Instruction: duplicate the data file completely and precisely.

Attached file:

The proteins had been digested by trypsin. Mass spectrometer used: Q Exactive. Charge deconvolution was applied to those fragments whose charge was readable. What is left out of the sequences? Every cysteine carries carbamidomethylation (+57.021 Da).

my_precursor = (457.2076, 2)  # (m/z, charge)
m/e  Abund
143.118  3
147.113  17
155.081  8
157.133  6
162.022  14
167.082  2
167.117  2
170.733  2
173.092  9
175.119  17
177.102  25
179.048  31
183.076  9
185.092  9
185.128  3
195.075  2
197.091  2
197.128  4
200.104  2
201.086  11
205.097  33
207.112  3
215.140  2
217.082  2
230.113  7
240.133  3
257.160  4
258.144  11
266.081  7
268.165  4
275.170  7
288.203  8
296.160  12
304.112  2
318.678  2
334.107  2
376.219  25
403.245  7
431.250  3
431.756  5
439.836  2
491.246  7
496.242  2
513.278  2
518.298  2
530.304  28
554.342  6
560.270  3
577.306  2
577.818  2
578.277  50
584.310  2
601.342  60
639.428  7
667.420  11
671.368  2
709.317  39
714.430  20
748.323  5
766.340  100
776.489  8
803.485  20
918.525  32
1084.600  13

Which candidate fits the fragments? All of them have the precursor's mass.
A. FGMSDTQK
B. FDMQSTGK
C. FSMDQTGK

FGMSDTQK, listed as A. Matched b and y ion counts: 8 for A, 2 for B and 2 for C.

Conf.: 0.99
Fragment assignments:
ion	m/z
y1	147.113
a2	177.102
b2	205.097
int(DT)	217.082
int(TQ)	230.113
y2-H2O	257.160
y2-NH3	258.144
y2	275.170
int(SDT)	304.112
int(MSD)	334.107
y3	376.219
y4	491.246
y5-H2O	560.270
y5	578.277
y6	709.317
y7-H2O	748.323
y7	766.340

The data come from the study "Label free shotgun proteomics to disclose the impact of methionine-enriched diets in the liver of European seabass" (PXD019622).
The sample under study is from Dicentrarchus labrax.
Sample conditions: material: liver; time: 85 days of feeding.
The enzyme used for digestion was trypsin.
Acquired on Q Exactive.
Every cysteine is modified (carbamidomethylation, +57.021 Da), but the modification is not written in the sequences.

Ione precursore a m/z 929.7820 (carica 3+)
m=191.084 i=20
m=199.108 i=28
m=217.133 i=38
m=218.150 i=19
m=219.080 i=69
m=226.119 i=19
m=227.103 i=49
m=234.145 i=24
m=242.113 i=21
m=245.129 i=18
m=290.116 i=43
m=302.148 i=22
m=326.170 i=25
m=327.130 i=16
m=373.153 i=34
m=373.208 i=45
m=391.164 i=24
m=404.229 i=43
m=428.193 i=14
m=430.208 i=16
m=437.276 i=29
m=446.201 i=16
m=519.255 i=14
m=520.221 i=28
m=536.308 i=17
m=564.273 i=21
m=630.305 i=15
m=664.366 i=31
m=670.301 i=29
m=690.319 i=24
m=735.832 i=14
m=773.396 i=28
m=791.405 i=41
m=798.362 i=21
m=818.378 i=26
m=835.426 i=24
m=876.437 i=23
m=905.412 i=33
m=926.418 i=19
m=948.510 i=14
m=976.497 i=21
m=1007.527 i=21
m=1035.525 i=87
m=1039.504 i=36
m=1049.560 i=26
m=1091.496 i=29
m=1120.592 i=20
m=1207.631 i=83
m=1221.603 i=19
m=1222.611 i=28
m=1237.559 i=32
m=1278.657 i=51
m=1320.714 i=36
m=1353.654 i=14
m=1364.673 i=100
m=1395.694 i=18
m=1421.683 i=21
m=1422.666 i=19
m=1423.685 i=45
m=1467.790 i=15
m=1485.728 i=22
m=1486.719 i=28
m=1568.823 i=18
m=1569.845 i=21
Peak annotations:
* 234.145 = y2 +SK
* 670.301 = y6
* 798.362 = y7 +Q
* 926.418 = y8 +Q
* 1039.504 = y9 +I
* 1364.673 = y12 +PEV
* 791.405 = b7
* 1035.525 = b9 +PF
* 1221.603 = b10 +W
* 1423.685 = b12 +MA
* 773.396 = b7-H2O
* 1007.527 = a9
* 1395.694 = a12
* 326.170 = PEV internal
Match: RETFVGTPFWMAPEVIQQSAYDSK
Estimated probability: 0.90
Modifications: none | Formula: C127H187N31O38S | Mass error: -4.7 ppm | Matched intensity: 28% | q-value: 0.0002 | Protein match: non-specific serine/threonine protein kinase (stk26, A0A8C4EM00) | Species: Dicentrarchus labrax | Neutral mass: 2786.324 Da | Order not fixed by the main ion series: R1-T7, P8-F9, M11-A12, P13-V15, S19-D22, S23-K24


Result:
The proteins had been digested by trypsin. Mass spectrometer used: Q Exactive. Charge deconvolution was applied to those fragments whose charge was readable. What is left out of the sequences? Every cysteine carries carbamidomethylation (+57.021 Da).

my_precursor = (457.2076, 2)  # (m/z, charge)
m/e  Abund
143.118  3
147.113  17
155.081  8
157.133  6
162.022  14
167.082  2
167.117  2
170.733  2
173.092  9
175.119  17
177.102  25
179.048  31
183.076  9
185.092  9
185.128  3
195.075  2
197.091  2
197.128  4
200.104  2
201.086  11
205.097  33
207.112  3
215.140  2
217.082  2
230.113  7
240.133  3
257.160  4
258.144  11
266.081  7
268.165  4
275.170  7
288.203  8
296.160  12
304.112  2
318.678  2
334.107  2
376.219  25
403.245  7
431.250  3
431.756  5
439.836  2
491.246  7
496.242  2
513.278  2
518.298  2
530.304  28
554.342  6
560.270  3
577.306  2
577.818  2
578.277  50
584.310  2
601.342  60
639.428  7
667.420  11
671.368  2
709.317  39
714.430  20
748.323  5
766.340  100
776.489  8
803.485  20
918.525  32
1084.600  13

Which candidate fits the fragments? All of them have the precursor's mass.
A. FGMSDTQK
B. FDMQSTGK
C. FSMDQTGK

FGMSDTQK, listed as A. Matched b and y ion counts: 8 for A, 2 for B and 2 for C.

Conf.: 0.99
Fragment assignments:
ion	m/z
y1	147.113
a2	177.102
b2	205.097
int(DT)	217.082
int(TQ)	230.113
y2-H2O	257.160
y2-NH3	258.144
y2	275.170
int(SDT)	304.112
int(MSD)	334.107
y3	376.219
y4	491.246
y5-H2O	560.270
y5	578.277
y6	709.317
y7-H2O	748.323
y7	766.340

The data come from the study "Label free shotgun proteomics to disclose the impact of methionine-enriched diets in the liver of European seabass" (PXD019622).
The sample under study is from Dicentrarchus labrax.
Sample conditions: material: liver; time: 85 days of feeding.
The enzyme used for digestion was trypsin.
Acquired on Q Exactive.
Every cysteine is modified (carbamidomethylation, +57.021 Da), but the modification is not written in the sequences.

Ione precursore a m/z 929.7820 (carica 3+)
m=191.084 i=20
m=199.108 i=28
m=217.133 i=38
m=218.150 i=19
m=219.080 i=69
m=226.119 i=19
m=227.103 i=49
m=234.145 i=24
m=242.113 i=21
m=245.129 i=18
m=290.116 i=43
m=302.148 i=22
m=326.170 i=25
m=327.130 i=16
m=373.153 i=34
m=373.208 i=45
m=391.164 i=24
m=404.229 i=43
m=428.193 i=14
m=430.208 i=16
m=437.276 i=29
m=446.201 i=16
m=519.255 i=14
m=520.221 i=28
m=536.308 i=17
m=564.273 i=21
m=630.305 i=15
m=664.366 i=31
m=670.301 i=29
m=690.319 i=24
m=735.832 i=14
m=773.396 i=28
m=791.405 i=41
m=798.362 i=21
m=818.378 i=26
m=835.426 i=24
m=876.437 i=23
m=905.412 i=33
m=926.418 i=19
m=948.510 i=14
m=976.497 i=21
m=1007.527 i=21
m=1035.525 i=87
m=1039.504 i=36
m=1049.560 i=26
m=1091.496 i=29
m=1120.592 i=20
m=1207.631 i=83
m=1221.603 i=19
m=1222.611 i=28
m=1237.559 i=32
m=1278.657 i=51
m=1320.714 i=36
m=1353.654 i=14
m=1364.673 i=100
m=1395.694 i=18
m=1421.683 i=21
m=1422.666 i=19
m=1423.685 i=45
m=1467.790 i=15
m=1485.728 i=22
m=1486.719 i=28
m=1568.823 i=18
m=1569.845 i=21
Peak annotations:
* 234.145 = y2 +SK
* 670.301 = y6
* 798.362 = y7 +Q
* 926.418 = y8 +Q
* 1039.504 = y9 +I
* 1364.673 = y12 +PEV
* 791.405 = b7
* 1035.525 = b9 +PF
* 1221.603 = b10 +W
* 1423.685 = b12 +MA
* 773.396 = b7-H2O
* 1007.527 = a9
* 1395.694 = a12
* 326.170 = PEV internal
Match: RETFVGTPFWMAPEVIQQSAYDSK
Estimated probability: 0.90
Modifications: none | Formula: C127H187N31O38S | Mass error: -4.7 ppm | Matched intensity: 28% | q-value: 0.0002 | Protein match: non-specific serine/threonine protein kinase (stk26, A0A8C4EM00) | Species: Dicentrarchus labrax | Neutral mass: 2786.324 Da | Order not fixed by the main ion series: R1-T7, P8-F9, M11-A12, P13-V15, S19-D22, S23-K24